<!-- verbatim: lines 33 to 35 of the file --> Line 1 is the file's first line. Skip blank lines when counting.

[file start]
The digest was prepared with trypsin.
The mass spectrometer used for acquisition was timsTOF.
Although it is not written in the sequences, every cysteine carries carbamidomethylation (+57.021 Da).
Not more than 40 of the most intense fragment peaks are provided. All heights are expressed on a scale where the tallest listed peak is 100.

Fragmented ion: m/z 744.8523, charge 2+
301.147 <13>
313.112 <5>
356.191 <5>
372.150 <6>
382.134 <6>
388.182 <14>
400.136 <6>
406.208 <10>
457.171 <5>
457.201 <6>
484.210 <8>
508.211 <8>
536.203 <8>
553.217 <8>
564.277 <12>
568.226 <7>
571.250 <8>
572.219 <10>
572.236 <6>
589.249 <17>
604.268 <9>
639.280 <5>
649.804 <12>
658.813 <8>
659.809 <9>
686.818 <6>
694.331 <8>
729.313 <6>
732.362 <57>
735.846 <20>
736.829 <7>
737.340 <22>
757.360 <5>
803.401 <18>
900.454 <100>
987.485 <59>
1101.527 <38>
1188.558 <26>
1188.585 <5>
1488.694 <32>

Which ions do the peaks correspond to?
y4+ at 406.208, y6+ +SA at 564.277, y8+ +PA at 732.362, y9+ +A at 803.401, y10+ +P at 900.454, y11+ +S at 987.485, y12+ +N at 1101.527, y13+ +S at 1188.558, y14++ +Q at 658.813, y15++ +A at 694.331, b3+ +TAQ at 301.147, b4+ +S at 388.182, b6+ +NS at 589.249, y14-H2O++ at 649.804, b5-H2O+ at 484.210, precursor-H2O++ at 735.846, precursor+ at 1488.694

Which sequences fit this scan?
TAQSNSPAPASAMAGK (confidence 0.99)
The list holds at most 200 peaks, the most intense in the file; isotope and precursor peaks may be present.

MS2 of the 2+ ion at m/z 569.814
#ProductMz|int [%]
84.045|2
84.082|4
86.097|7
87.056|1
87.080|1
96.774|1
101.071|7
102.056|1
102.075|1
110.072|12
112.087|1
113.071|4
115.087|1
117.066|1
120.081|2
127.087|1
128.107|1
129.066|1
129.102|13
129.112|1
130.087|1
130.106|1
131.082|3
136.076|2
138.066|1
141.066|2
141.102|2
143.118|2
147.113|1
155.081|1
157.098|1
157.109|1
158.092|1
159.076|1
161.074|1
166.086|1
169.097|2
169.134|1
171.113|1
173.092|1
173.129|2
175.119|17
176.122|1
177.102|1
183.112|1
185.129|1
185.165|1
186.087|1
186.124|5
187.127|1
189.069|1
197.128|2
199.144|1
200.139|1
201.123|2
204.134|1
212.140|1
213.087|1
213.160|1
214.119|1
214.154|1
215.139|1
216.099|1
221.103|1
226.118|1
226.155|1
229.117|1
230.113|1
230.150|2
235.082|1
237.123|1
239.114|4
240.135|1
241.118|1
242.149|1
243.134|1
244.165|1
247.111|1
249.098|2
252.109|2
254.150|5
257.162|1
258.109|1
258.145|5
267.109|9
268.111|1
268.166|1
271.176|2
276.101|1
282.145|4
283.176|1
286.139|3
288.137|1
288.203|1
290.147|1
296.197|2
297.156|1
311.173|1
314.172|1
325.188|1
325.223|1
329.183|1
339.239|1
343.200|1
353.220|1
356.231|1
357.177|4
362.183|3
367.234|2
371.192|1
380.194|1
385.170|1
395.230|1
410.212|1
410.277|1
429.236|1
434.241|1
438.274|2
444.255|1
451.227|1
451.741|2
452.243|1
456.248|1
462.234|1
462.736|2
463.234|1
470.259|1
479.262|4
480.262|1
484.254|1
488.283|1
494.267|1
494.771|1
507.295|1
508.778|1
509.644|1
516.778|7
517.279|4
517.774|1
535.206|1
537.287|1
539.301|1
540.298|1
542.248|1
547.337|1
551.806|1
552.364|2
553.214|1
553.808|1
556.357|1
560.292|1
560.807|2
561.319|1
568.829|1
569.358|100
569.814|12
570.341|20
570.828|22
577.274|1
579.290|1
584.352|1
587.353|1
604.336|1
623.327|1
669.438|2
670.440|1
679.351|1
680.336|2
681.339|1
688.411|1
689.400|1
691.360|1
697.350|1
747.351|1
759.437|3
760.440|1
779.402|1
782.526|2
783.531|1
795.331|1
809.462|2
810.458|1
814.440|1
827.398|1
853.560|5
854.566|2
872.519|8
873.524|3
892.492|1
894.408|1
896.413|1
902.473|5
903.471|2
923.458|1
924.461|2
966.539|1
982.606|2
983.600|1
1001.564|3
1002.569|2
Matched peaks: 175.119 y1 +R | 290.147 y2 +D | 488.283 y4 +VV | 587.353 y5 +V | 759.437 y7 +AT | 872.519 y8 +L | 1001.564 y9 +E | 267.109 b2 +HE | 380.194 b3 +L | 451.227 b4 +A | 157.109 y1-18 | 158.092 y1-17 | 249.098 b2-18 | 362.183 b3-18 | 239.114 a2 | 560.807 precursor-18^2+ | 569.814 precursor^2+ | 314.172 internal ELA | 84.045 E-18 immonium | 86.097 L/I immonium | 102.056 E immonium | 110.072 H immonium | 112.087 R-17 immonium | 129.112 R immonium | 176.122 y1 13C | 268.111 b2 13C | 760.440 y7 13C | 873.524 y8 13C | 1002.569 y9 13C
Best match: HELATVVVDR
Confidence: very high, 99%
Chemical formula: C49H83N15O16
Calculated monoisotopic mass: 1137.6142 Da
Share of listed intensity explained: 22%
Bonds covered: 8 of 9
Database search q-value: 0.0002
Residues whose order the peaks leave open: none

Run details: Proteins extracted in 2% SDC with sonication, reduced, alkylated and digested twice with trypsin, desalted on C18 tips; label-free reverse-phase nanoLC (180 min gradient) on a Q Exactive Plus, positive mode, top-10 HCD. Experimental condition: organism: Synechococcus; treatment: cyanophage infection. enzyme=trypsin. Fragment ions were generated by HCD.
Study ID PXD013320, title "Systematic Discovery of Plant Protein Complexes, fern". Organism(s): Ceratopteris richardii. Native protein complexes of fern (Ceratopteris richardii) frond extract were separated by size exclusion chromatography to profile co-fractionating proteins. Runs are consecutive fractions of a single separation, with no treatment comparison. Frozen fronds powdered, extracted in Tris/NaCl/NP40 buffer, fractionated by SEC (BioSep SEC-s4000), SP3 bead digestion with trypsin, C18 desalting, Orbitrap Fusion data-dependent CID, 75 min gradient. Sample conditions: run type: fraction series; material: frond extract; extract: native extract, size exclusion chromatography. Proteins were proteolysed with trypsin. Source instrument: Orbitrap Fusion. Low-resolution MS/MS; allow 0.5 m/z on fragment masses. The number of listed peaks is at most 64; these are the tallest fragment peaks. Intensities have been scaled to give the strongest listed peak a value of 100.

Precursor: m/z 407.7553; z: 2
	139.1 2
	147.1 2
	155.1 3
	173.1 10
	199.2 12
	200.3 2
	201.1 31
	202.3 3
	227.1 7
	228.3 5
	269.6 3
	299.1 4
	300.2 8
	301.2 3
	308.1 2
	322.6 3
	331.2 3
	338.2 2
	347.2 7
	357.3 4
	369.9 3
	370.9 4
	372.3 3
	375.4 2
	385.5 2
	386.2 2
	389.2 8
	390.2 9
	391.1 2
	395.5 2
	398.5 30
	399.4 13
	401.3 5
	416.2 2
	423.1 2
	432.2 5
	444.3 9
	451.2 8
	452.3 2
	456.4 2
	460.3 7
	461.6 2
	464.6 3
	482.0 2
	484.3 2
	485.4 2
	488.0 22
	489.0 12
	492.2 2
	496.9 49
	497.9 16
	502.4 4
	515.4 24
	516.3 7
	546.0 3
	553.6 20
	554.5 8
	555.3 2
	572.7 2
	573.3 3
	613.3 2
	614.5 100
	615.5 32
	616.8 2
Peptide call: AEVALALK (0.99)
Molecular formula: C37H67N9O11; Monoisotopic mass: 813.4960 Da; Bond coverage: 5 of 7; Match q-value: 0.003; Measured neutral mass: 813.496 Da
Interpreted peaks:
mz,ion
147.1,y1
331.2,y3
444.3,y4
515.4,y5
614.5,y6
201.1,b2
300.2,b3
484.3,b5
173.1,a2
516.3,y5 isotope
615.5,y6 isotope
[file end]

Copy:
729.313 <6>
732.362 <57>
735.846 <20>